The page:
Moore used former Royals outfielder Jarrod Dyson as an example of a player who received a second chance because they “believed in his heart.” He said the club would continue to monitor whether Heimlich was worthy of such a chance.

Jarrod Dyson is on record saying that he has had a rough upbringing, but reading a few profiles of him as a player reveals no evidence of any serious negative legal history. The worst thing I can find on his CV is that he got popped for PEDs once as a minor leaguer. Unless I’m simply missing, oh, a human trafficking conviction or credible evidence proving that Dyson is, in fact, the BTK Killer, I’d say that Dyson has every right to be angry as hell that his former boss is using him as justification for the Royals signing a literal child molester. It’s an appalling and obnoxious comparison for which Dyson should be insulted and for which Moore should apologize.

Moving on.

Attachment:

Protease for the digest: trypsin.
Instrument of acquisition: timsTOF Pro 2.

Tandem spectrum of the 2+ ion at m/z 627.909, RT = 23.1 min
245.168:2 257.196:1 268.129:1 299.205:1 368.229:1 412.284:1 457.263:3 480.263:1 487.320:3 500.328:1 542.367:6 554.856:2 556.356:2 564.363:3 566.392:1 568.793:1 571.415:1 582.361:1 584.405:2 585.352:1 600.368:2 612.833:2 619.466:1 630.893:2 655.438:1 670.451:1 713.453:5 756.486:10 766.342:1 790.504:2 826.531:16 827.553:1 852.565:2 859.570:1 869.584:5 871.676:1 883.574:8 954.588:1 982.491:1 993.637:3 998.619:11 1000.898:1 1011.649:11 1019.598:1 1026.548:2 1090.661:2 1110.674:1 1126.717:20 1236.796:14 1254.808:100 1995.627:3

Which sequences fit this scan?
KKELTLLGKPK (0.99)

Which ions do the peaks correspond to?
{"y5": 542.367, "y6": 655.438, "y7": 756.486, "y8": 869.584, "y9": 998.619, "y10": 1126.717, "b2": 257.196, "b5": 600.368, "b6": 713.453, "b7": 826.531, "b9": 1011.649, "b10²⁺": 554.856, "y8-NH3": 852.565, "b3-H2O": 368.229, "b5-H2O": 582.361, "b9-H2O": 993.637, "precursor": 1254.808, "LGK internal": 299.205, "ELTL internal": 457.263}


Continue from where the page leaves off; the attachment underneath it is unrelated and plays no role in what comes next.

As Bill noted in his post over the weekend, there is something weird about the Royals’ interest in Heimlich as it is given that Moore and the club have made a point to single out pornography as a particularly evil vice. If porn is the worst thing in the world, how on Earth could employing a child molester fit within your definition of morality? To that end, The Athletic notes one of Moore’s past comments on pornography:

In one story, Moore spoke of meeting an inmate at Lansing Correctional Facility who said he had committed rape when he was 15 years old. “I asked him when he first saw pornography,” Moore said this spring. “He said when he was 12. He felt that that had a major impact.”